By Bill Minor
When a 100-year-old water main in Jackson, the state capital, burst in Januar, 2010, stopping water supply to the Capitol and key state office buildings, Gov. Haley Barbour had to declare an emergency. State government was effectively shut down for three days. Portable toilets were stationed on Capitol grounds.
“This is the 21st century, with its cutting age technology,” cried lawmakers. “How could such a thing happen?” Get it fixed, and quick, they demanded of Jackson officials.
“We’ll dig up the antiquated pipes and replace them with new ones but you’ll have give us the money, we ain’t got it,” replied city fathers. “Remember,” they added, “we’re mired in the Great Recession.”
Three years later the state hasn’t coughed up the millions it’ll take to fix the capital city’s post-Civil water system that among other things, serves the seat of Mississippi’s state government.
The best the Legislature has come up with so far this session is to provide some hope of enacting HB 523, which would let Jackson, and other municipalities, slap a 1-cent sales tax on their own citizens for specific capital construction projects as Jackson’s antique water mains – but only if 60 percent of city voters approve the tax in a referendum.
A bit of history on financing municipal governments in Mississippi: local property taxes are a mainstay of city funding, but they have come to depend heavily also on the diversion of 18.5 percent of the state sales taxes collected inside the city.
Prior to 1968 – beginning in the latter 1950s – some larger cities pushed through the Legislature local and private bills allowing them to levy by referendum either a 1⁄2 cent or 1-cent sales tax.
Consequently, there was a patchwork of local sales taxes in cities scattered around the state.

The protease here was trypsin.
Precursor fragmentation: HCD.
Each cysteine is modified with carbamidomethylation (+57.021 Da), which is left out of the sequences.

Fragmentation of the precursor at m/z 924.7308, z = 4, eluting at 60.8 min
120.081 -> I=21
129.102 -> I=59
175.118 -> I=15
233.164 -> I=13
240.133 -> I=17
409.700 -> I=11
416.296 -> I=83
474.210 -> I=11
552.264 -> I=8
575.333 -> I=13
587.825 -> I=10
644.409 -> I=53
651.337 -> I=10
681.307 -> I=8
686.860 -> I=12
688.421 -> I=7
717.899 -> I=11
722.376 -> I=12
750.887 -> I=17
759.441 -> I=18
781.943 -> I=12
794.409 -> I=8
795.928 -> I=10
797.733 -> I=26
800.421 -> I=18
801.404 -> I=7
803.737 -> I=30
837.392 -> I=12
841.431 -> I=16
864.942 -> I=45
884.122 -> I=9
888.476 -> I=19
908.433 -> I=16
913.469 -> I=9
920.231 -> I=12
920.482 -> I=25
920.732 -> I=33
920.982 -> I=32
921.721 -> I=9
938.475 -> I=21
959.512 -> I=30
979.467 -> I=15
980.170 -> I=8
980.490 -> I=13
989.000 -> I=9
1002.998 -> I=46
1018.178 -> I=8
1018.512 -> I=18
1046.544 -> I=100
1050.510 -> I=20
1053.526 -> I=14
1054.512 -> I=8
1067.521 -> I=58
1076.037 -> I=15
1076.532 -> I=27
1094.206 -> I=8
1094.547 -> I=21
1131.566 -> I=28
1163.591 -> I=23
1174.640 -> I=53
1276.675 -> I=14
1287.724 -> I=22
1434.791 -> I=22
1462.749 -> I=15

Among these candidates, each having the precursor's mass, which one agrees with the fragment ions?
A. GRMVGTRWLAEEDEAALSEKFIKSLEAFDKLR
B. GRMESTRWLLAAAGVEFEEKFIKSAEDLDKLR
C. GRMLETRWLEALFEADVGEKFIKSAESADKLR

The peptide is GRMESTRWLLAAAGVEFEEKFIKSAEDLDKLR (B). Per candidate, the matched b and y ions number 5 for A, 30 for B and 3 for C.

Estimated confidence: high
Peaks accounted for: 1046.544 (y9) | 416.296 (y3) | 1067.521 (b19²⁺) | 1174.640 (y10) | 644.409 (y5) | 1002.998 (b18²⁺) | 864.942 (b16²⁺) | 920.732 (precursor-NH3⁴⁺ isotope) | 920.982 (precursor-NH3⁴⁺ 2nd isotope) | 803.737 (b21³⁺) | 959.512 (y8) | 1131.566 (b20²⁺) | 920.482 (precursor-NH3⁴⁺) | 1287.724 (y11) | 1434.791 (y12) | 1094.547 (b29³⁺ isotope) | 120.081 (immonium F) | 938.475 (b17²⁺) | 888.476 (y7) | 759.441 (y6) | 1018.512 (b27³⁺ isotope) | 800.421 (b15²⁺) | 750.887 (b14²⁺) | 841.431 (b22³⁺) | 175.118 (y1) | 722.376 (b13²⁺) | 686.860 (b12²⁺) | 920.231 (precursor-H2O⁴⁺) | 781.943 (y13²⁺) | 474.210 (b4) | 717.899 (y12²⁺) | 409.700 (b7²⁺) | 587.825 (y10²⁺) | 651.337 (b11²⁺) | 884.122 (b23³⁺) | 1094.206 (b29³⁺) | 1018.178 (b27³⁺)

When lawmakers in 1968 raised the state sales tax from 4 to 5 cents, it abolished the previous individual local levies and diverted to all cities 20 percent of state sales taxes collected inside the municipality. In the 1980s when the tax rate was again hiked, the municipal diversion was reduced to 18 percent. Then in 1992, when another penny was added to the state rate, largely dedicated to education, the city diversion was raised to 18.5 percent.
While sharing in the state sales tax collections goes a long way toward supporting city general funds, they remain strapped for revenue to undertake major capital/infrastructure projects unless they use a bond issue. Often pay-out takes longer than the project’s lifespan.
That’s why the Mississippi Municipal League came up with HB 532 which they call the “Citizens for Economic Development Act.”
As Mayor Gene McGee of Ridgeland, former president of MML, stresses, CEDA “is a tool that can allow us to be more self-dependent and will allow our citizens to help us set the future of our cities and towns.”
McGee said the proposed act is project-specific, meaning that the 1 cent additional sales tax would never be permanent, expiring with the completion of the project identified on the ballot in the referendum.
Adamant anti-taxers at the state Capitol, starting with Gov. Phil Bryant, have already jumped to the front of the line opposing HB 523. It seems highly inconsistent for Bryant as an ardent states’ righter to oppose municipalities trying to rely on their own citizens to pay for needed public construction rather than having to turn to the state or federal government to pick up the tab.
Syndicated columnist Bill Minor has covered Mississippi politics since 1947. Contact him through Ed Inman at email@example.com.